Posted by: Dirk | September 22, 2016

Paul Romer’s new paper: The Trouble with Macroeconomics

The World Bank’s chief economist has generated quite a stir with his new paper, which can be downloaded here. This is the abstract:

For more than three decades, macroeconomics has gone backwards. The treatment of identification now is no more credible than in the early 1970s but escapes challenge because it is so much more opaque. Macroeconomic theorists dismiss mere facts by feigning an obtuse ignorance about such simple assertions as “tight monetary policy can cause a recession.” Their models attribute fluctuations in aggregate variables to imaginary causal forces that are not influenced by the action that any person takes. A parallel with string theory from physics hints at a general failure mode of science that is triggered when respect for highly regarded leaders evolves into a deference to authority that displaces objective fact from its position as the ultimate determinant of scientific truth.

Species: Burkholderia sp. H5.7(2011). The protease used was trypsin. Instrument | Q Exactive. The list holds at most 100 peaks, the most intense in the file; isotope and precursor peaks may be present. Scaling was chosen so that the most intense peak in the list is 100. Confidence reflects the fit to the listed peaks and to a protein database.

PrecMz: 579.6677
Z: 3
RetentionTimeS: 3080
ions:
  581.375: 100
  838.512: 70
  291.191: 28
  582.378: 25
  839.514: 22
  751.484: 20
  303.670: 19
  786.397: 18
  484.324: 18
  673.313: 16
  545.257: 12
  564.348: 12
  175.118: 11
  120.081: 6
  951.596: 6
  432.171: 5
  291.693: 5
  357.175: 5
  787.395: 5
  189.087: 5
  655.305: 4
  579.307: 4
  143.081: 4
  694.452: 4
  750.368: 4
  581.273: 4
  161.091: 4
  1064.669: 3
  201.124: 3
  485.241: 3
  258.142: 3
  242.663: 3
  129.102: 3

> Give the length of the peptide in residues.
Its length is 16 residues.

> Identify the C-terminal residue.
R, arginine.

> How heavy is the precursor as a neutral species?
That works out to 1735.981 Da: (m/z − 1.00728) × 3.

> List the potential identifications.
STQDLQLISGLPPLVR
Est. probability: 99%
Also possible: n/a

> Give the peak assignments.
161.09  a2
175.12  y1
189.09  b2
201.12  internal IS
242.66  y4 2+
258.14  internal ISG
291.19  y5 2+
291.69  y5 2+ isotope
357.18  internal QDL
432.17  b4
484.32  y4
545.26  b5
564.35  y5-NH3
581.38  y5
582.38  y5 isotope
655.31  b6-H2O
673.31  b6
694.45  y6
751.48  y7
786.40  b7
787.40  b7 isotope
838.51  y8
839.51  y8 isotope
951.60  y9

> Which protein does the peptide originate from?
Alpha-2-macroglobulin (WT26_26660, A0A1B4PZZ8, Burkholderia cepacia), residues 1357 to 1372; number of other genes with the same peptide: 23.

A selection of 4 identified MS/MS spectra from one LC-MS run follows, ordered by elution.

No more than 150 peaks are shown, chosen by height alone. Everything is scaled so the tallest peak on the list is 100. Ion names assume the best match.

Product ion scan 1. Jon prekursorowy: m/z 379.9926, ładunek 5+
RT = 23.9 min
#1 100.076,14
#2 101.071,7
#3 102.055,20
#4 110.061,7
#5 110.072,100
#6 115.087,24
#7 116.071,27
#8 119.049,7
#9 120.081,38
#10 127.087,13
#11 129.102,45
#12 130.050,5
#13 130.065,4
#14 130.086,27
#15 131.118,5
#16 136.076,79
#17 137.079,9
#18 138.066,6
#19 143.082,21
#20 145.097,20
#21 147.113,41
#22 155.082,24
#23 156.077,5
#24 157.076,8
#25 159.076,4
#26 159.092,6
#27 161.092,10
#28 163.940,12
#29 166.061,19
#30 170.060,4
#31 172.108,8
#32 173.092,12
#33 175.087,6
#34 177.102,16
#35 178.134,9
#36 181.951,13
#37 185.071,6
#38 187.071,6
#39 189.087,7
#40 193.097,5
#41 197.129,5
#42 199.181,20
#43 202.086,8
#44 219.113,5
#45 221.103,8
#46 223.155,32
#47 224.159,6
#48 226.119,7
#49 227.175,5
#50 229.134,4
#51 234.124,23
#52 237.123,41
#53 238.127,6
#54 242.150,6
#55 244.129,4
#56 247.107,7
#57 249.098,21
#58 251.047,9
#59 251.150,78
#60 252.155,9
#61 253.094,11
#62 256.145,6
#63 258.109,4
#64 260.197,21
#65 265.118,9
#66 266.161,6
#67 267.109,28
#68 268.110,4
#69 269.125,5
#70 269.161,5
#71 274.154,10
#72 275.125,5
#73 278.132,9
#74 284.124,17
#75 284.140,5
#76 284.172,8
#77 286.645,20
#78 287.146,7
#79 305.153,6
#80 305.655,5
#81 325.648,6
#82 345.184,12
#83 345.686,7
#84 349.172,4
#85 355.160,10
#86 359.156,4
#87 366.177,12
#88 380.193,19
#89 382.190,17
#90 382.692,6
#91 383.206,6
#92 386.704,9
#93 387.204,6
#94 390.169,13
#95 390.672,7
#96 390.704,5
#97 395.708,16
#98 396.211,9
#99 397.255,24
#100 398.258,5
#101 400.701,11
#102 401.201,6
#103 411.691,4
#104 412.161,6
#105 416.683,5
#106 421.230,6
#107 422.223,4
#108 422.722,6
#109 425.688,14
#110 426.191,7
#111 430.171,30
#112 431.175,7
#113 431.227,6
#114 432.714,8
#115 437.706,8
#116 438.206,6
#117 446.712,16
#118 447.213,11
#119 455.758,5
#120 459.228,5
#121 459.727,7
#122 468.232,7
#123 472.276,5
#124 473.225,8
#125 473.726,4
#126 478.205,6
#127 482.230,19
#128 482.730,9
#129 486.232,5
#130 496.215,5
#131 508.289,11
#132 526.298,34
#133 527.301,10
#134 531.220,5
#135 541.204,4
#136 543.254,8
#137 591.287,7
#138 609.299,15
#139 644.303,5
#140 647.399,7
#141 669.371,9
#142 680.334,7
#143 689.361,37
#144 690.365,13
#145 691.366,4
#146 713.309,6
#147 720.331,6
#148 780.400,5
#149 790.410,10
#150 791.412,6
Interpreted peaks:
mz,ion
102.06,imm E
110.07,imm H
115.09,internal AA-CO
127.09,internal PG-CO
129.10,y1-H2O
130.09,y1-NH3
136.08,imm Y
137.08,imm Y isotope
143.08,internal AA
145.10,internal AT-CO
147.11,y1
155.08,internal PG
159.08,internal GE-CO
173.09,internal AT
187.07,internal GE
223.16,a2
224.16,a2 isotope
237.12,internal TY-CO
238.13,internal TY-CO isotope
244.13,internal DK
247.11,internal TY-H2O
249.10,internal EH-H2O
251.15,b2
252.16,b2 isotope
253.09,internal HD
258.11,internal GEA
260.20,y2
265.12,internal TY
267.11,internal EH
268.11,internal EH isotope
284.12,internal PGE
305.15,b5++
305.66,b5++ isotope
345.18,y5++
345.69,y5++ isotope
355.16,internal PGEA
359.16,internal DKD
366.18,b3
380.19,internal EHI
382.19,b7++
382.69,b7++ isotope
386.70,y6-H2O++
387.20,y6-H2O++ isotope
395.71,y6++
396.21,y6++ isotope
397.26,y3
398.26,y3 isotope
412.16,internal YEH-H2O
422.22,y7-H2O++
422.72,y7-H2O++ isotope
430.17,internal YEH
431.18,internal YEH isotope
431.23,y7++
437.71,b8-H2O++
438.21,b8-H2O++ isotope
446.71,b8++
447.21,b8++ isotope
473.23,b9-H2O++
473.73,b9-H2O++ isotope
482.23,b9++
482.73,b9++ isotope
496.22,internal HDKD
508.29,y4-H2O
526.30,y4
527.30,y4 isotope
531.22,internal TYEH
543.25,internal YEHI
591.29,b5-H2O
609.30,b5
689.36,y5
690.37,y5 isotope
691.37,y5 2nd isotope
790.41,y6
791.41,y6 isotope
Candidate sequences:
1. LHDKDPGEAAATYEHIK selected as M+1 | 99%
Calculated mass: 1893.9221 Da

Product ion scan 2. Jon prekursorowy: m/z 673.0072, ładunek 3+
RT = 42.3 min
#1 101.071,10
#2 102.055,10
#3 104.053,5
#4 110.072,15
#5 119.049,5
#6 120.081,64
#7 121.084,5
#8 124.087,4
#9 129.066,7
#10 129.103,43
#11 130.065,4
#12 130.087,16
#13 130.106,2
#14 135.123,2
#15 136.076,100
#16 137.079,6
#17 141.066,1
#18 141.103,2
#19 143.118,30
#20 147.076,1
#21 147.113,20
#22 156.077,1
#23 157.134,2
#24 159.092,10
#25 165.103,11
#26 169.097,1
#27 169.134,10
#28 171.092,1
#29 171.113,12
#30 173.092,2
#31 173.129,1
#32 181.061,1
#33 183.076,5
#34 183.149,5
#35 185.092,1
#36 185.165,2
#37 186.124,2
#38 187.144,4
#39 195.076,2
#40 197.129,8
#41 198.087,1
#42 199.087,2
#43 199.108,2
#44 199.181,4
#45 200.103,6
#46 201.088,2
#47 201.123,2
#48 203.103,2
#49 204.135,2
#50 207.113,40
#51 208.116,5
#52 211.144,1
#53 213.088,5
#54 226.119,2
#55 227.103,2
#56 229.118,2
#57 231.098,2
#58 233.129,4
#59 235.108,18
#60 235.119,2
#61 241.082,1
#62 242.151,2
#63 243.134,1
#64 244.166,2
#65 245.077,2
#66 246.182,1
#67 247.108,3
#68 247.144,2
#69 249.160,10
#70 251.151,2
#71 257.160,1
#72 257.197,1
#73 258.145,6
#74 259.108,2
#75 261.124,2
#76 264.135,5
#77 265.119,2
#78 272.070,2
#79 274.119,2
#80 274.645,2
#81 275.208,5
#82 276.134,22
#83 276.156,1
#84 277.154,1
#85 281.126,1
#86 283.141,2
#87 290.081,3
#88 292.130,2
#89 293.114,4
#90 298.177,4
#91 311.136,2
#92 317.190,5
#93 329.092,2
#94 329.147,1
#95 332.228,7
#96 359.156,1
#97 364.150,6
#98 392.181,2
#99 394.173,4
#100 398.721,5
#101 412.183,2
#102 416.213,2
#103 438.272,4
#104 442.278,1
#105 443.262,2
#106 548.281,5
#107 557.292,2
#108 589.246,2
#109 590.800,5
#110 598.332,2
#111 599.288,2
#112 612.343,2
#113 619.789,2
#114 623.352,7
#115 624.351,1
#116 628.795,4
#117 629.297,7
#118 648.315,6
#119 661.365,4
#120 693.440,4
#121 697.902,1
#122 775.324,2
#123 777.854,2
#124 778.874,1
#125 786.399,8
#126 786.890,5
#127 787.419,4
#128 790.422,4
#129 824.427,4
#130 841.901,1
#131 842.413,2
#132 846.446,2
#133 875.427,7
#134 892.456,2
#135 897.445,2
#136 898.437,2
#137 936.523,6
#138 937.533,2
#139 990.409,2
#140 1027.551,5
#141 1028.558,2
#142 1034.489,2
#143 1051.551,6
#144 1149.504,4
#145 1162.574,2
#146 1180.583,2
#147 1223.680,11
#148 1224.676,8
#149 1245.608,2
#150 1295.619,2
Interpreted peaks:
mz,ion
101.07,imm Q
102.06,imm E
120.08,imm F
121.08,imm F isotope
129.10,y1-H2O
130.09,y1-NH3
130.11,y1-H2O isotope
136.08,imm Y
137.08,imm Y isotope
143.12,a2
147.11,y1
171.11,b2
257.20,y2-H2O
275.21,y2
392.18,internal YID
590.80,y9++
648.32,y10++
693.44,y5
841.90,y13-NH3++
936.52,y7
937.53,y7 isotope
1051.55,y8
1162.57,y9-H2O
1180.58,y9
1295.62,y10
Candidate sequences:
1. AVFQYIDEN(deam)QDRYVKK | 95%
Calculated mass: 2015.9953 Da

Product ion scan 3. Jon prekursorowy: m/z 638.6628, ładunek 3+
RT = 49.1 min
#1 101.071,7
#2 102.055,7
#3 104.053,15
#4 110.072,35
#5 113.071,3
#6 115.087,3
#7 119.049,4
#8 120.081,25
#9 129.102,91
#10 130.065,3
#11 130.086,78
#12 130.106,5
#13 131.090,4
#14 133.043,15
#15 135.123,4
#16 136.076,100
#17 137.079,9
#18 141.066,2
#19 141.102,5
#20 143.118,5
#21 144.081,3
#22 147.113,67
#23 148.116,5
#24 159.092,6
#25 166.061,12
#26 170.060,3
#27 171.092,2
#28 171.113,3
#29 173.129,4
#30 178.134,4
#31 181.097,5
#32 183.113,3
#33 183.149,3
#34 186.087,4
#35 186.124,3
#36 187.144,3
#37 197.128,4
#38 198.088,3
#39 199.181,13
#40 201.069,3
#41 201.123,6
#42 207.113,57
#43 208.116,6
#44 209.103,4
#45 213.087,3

Of course, this is the perfect opportunity to refer to my new book on “The Troubles Macroeconomics”, mainly financial crises and the mass unemployment that results when governments don’t come to the rescue. This is not an assumption but comes out of a careful reading of the way the balance sheets work. In my book, I look at the generation of central bank money, commercial bank deposits, fiscal and monetary policy, QE, the TARGET2 system and the way that real businesses operate. I think that this is the way to go forward since balance sheets are quite objective. In a new paper, I call this “the balance sheet approach“, which is a new paradigm inside of which both some neoclassical and some heterodox economists are operating.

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